Current

will intelligence evolve?

Evolution by natural selection is, by and large, accepted as fact by the large majority of scientists. That is, species change over time is due to external (largely environmental) pressures. If we accept this view, it follows that our brains, as well as our bodies, must also be products of evolution. Since the brain is the seat of human intelligence, it then follows that our intelligence is the end result of about 3 billion years of evolution, give or take a few million years.

Okay. That part I get.

The most optimistic projections predict that we’ll have computers with the capacity and performance to match the human brain within 10 to 30 years. I personally think that’s way too early, but you have to figure that, eventually, a machine will at least be capable of simulating human thought within about 100 years or so. Coupled with expected advances in brain scanning technology, I expect one of the first applications of such a system will be to upload an existing consciousness to a machine in an effort to achieve something similar to immortality. Someone on the verge of death will be more than willing to be a guinea pig in this experiment, considering the alternative.

Here’s the part I don’t get.

Given these facts:

1. Our intelligence is the result of evolution due to environmental pressures.

2. We will eventually be able to upload individual human consciousness to a machine (environment).

How will our intelligence then continue to evolve? I would expect that a machine environment would be virtually unlimited in possibility. Given enough computing power and storage space, our minds would for all intents and purposes be living in the Matrix. Where then would the environmental pressures come from that would continue to shape our intelligence? Without competition for scarce resources, what would drive us? Without bodies that hunger and crave, can drives even exist? As exhilarating as that first taste of a virtual universe may be, how would we feel after a thousand (or a million or billion) years of limitless freedom? How will disembodied minds produce offspring? Without offspring, mutations can’t be introduced into the population and even if they could be, without drives or scarcity how could they be judged for fitness?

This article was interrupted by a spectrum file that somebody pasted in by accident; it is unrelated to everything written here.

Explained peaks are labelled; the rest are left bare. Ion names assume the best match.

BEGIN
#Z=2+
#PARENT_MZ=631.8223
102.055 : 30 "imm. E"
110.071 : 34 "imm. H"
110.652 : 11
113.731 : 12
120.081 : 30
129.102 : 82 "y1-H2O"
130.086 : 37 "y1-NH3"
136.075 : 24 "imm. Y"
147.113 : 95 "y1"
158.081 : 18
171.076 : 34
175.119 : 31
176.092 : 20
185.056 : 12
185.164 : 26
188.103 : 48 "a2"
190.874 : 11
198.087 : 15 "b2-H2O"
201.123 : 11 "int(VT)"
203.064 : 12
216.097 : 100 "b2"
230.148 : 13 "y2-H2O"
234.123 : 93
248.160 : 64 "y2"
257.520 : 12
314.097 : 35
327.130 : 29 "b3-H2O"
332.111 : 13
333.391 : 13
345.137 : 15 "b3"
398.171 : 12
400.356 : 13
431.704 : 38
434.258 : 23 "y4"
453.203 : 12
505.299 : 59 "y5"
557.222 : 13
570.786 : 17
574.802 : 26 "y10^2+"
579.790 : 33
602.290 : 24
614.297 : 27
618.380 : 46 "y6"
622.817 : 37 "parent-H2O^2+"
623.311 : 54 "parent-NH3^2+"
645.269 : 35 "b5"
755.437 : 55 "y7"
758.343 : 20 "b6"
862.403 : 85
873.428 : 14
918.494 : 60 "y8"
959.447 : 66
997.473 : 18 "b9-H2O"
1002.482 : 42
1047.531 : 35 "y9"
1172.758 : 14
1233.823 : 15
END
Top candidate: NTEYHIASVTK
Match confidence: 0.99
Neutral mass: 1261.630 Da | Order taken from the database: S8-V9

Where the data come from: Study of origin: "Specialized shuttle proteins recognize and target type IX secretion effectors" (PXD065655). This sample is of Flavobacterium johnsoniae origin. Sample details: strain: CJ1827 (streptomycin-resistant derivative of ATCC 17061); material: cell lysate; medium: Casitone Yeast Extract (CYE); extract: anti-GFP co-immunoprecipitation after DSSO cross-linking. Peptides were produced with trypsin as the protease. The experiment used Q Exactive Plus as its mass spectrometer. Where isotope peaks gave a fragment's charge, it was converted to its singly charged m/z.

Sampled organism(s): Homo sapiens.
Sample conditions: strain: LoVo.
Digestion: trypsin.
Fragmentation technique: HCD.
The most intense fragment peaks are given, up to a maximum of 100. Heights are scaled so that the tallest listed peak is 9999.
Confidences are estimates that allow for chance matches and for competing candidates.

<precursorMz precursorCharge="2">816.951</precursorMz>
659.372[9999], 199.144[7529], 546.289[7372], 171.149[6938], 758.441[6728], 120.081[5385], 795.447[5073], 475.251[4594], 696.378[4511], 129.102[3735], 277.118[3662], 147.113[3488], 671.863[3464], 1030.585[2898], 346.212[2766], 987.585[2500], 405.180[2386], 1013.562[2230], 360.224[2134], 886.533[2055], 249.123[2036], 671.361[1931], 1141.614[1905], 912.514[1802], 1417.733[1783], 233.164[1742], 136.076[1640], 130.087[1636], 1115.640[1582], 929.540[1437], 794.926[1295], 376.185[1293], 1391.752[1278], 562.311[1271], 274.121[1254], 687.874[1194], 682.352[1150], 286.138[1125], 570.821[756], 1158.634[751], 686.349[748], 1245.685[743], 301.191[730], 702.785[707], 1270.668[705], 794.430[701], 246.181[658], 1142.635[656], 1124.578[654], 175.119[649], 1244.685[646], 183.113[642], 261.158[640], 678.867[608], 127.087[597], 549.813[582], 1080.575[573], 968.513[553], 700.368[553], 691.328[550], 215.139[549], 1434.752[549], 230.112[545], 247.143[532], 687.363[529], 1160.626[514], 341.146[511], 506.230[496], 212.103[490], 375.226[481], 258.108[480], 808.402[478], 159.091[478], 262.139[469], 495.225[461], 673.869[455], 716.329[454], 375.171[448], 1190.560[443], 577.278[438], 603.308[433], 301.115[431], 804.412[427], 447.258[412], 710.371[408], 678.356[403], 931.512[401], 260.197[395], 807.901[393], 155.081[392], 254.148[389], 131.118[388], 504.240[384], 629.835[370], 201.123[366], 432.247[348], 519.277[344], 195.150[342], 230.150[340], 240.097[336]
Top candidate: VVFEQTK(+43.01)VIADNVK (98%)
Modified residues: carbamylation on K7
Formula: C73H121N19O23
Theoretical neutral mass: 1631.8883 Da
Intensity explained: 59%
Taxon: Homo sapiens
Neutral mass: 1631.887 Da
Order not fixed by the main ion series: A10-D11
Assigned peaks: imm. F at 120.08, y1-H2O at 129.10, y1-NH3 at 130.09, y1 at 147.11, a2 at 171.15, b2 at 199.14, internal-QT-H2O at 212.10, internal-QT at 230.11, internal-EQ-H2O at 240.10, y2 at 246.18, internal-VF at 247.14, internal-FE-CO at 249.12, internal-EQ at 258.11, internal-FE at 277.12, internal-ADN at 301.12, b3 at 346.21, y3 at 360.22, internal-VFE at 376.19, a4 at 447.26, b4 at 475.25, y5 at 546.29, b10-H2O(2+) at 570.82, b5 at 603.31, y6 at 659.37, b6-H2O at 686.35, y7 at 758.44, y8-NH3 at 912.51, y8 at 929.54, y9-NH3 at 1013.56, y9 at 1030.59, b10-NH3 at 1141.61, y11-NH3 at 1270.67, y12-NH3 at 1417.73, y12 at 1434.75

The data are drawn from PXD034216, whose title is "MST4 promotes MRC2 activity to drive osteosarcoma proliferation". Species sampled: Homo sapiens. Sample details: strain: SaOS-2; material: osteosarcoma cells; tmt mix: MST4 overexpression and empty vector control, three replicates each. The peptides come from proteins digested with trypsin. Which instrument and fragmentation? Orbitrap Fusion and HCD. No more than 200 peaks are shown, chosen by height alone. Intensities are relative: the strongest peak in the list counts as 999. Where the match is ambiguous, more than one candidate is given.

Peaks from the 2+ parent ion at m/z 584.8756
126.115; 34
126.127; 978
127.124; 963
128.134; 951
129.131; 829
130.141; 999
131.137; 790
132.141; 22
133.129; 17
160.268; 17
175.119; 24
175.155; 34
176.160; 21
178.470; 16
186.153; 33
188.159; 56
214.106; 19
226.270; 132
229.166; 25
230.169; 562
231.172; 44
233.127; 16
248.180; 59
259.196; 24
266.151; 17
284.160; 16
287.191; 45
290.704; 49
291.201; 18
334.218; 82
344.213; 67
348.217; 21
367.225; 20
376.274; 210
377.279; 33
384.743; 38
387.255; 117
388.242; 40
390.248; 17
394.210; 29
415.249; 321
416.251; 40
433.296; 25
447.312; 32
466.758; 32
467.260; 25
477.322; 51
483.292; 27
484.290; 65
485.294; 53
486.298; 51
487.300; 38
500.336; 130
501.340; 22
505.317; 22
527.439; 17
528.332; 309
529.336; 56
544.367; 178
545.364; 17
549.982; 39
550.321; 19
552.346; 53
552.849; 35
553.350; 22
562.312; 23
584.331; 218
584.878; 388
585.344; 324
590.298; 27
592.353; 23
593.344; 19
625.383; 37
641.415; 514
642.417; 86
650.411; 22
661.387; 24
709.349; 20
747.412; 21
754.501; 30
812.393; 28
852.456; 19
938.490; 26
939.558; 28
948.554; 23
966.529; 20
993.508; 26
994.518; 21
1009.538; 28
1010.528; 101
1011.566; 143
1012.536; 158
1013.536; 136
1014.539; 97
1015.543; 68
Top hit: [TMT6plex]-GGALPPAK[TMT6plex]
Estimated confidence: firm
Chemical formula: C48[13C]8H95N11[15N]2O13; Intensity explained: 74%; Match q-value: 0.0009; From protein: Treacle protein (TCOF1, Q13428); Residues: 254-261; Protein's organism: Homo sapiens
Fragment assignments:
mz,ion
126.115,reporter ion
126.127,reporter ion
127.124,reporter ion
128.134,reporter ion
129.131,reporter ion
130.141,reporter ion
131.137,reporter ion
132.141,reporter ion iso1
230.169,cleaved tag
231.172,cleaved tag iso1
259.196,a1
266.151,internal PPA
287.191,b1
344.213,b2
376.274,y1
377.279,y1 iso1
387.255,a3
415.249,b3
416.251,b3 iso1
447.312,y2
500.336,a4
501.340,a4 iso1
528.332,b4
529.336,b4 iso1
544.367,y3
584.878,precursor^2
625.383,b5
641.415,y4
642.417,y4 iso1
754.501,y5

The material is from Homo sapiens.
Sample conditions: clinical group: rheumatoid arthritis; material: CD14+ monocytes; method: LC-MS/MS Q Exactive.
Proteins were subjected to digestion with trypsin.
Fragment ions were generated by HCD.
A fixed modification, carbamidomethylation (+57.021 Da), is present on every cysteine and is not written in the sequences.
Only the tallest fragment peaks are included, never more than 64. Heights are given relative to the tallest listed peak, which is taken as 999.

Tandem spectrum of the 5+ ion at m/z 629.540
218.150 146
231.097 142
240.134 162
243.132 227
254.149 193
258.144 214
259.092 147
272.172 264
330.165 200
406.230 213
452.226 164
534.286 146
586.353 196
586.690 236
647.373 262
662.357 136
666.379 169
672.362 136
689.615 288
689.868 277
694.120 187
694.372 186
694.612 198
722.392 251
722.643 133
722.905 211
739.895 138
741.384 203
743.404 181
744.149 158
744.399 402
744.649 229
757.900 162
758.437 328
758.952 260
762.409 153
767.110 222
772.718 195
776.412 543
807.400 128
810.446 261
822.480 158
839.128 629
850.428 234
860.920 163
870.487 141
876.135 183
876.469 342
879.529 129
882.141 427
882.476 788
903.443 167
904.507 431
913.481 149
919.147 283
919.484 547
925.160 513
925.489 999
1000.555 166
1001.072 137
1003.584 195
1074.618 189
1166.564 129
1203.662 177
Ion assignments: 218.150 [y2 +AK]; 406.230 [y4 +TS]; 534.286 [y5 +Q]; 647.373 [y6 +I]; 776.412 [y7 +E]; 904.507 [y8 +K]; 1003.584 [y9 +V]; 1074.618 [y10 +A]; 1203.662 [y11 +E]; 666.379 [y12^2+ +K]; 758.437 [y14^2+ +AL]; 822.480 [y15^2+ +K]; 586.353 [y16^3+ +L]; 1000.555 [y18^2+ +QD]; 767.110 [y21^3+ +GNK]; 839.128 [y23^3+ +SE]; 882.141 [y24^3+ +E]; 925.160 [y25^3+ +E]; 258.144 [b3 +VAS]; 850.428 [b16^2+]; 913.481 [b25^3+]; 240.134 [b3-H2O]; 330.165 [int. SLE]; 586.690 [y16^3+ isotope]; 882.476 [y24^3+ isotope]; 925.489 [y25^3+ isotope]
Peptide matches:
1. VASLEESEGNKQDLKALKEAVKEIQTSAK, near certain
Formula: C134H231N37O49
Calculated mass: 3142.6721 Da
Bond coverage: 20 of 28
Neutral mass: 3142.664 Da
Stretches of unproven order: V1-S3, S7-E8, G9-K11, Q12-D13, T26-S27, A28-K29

And really… how goofy is it to have daydreams like this?

4 Responses to “will intelligence evolve?”

  1. maria Says:

    and if we evolved from apes,
    WHY ARE THE STILL APES????

  2. Isaac Z. Schlueter Says:

    @maria
    We still ARE apes.

    Evolution is not a straight line at a target. It is not a design process, and that confuses a lot of people who, although they may mostly accept evolution, still think in creationist terms. Once you design the automobile, you throw away the horse-drawn carriage, so why keep the things that humans are related to once you have humans? Also, observe the extreme egotism, the assumption that we’re “higher” than other animals, and thus, the chosen of evolution.

    The fact is, a chimp is a very highly evolved chimp; a beetle is a highly evolved beetle; a fungus is a highly evolved fungus. Evolution doesn’t care about you. It doesn’t think you’re beautiful. It is a process, not a designer, and it has resulted in you being the way that you are for the simple reason that your type of organism is effective at passing on genes—end of story. Once you have grandkids, evolution is done with you, and you’re free to die.

    @ralph
    I am doubtful that computers will be able to adequately model a human brain any time in our great-grandchildren’s lifetime. There’s a lot of subtlety in those cells and pathways, and frankly, we’re still not very good at software.

  3. ralph Says:

    @Isaac
    I agree that it will be exceedingly difficult to model a human brain or transfer an existing consciousness to a machine. However, I believe it will eventually happen - even if it takes 100, 1000, or 10,000 years. I just don’t see how we’ll continue to evolve in the absence of environmental pressures. I also don’t see how an artificial intelligence will be able to evolve. Emergent software development methods mimicking natural selection judge each generation of a particular program for fitness against a baseline established by the (human) designer. If we create conscious software, where will that fitness baseline come from? My thought is that machine intelligence will be as different from human as an average human is to an autistic savant. These machine intelligences will be as opaque to us as Rainman was to Charlie Babbitt.

  4. maria Says:

    @Isaac
    You’re talking like Mohinder Suresh.

Leave a Reply